I was so taken by this interaction that I came up with the idea of two Black women in this white space. Publishing is what I knew, but I thought, “I’m going to change it from publishing at some point, because this might be too much.” But it’s so rich, the way we talk about books, bringing in authors. Those dynamics are nuanced and there are so many things every editorial assistant has to get through. They’re in this prime position to see every possible, wonderful thing about publishing but also everything that is not so wonderful, which of course is a lack of diversity. So I kept going.
I had one moment when I was querying, where an agent kind of surprised me—because I knew who they were and thought, “this person will think it’s necessary,”—and said, “I love this, but I think you should change the publishing element.” I had someone else tell me they didn’t love it. I had a few people say they didn’t love the genre elements. I remember someone telling me, “I’m not sure about it.” I cried. I sobbed for hours like, “No one is going to want this book. No one is going to take this because it is about publishing.”
Thankfully, that wasn’t the norm and a lot of publishing houses were really excited about it, including old coworkers of mine who had really enjoyed it and thought it was eye-opening.
AV: There’s a moment where Nella wonders if she should warn Hazel about how white Wagner is or how anti-Black Wagner is. You wrote this inner debate so well—feeling like we owe other Black people information, but also fearing if we tell them we’re risking our own positions. Why was the theme of risk-taking so important in The Other Black Girl?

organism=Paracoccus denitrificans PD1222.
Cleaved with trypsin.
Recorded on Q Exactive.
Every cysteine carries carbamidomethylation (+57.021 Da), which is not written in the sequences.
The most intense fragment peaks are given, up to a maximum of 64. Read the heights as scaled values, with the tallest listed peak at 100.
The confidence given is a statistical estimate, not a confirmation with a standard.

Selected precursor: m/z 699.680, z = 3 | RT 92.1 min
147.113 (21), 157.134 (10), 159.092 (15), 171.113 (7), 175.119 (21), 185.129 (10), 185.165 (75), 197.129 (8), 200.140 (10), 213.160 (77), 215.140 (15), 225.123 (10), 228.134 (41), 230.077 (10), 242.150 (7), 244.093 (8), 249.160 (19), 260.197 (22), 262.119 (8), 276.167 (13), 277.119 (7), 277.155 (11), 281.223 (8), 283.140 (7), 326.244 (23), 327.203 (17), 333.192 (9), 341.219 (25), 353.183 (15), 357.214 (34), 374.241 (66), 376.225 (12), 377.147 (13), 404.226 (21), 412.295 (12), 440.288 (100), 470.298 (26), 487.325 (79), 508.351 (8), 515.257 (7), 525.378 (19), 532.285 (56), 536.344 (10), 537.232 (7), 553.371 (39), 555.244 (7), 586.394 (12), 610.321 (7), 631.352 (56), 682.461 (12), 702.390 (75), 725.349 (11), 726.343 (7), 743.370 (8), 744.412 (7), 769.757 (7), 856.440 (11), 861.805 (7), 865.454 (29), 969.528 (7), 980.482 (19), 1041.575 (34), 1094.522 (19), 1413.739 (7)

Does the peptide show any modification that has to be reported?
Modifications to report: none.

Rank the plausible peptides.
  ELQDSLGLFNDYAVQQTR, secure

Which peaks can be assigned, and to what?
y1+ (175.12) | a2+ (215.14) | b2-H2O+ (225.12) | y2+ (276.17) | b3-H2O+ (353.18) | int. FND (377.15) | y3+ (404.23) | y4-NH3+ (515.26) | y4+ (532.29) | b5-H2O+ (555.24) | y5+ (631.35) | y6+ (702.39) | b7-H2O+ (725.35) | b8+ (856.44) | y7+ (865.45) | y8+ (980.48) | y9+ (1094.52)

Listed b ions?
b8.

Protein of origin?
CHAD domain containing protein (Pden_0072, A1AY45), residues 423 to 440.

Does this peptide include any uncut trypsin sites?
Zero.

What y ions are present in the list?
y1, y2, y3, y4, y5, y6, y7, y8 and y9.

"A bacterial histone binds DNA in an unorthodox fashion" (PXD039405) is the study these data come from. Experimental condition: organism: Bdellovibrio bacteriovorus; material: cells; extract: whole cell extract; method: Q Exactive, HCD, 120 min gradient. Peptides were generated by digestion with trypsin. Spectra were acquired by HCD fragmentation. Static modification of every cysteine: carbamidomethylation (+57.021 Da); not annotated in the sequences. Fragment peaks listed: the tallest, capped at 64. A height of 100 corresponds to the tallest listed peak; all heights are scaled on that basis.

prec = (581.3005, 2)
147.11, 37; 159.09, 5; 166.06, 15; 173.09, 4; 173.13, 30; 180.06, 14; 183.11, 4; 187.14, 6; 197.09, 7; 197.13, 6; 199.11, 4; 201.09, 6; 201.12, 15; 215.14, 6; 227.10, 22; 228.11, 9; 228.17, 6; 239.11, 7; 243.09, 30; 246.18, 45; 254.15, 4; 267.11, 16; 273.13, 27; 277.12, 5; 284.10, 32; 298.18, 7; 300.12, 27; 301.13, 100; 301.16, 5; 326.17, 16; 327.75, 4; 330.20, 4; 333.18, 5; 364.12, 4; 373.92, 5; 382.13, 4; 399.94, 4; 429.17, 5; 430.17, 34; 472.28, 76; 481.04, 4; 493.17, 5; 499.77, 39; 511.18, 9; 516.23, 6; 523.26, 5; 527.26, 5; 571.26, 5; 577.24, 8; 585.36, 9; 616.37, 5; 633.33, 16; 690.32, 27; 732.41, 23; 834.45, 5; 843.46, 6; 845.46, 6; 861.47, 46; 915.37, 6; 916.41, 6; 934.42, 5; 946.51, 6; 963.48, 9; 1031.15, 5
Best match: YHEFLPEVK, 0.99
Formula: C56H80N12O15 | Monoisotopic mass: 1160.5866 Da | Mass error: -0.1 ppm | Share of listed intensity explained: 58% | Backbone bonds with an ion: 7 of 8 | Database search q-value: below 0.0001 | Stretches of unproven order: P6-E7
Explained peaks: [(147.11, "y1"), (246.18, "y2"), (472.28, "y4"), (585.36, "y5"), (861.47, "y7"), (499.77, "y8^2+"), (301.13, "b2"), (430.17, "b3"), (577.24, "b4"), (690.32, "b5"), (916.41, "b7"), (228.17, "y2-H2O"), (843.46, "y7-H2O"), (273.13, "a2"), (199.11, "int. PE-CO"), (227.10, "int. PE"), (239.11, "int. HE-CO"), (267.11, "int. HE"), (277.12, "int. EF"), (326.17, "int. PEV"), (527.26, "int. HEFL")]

ZDH: Nella is inherently not a risk-taker in so many ways. She is, in that she’s still at this publishing house, but even still, she’s kind of coasting. She’s into the diversity meetings [they have], she wants them to happen, but also doesn’t make a stink about it when they don’t. For her, a lot of that comes from her family. She remembers her dad’s anecdotes of working at that place and the moment in Burger King—and I’ve definitely heard similar stories from my family. We have to nod at one another when we are in a room together because who else is going to? We’re looking out for one another.
For Nella, in a way, that is not as much of a risk. She’s also been so starved for more Black friends and having someone at work would be wonderful. She thinks that because both her and Hazel have navigated these white worlds, they are similar in the fact that she’s like, “I would want to know.” Risk-taking is something that we have to do. We take risks every day by being ourselves, by going certain places.
Kendra Rae’s story is also about putting it all out there. Nella doesn’t know everything about Kendra Rae, but she would find solace in seeing this person before her speaking out. Maybe what Kendra Rae said could have been sugar-coated or maybe she could have said it differently, but she was able to speak out. I wanted to consider all the different ways that we are—quietly for Nella and not so quietly with Kendra Rae—trying to carve out spaces for ourselves and for one another.
AV: I noticed with both Nella and Hazel, and Kendra Rae and Diana, that the novel is exploring the value—or the lack thereof—in Black opinions. We’re looking at whether or not Kendra and Diana should be trusted to put out Burning Heart, Nella’s opinion about Needles and Pins for the editor she works under. What made you want to explore the value of Black work, both labor and writing itself?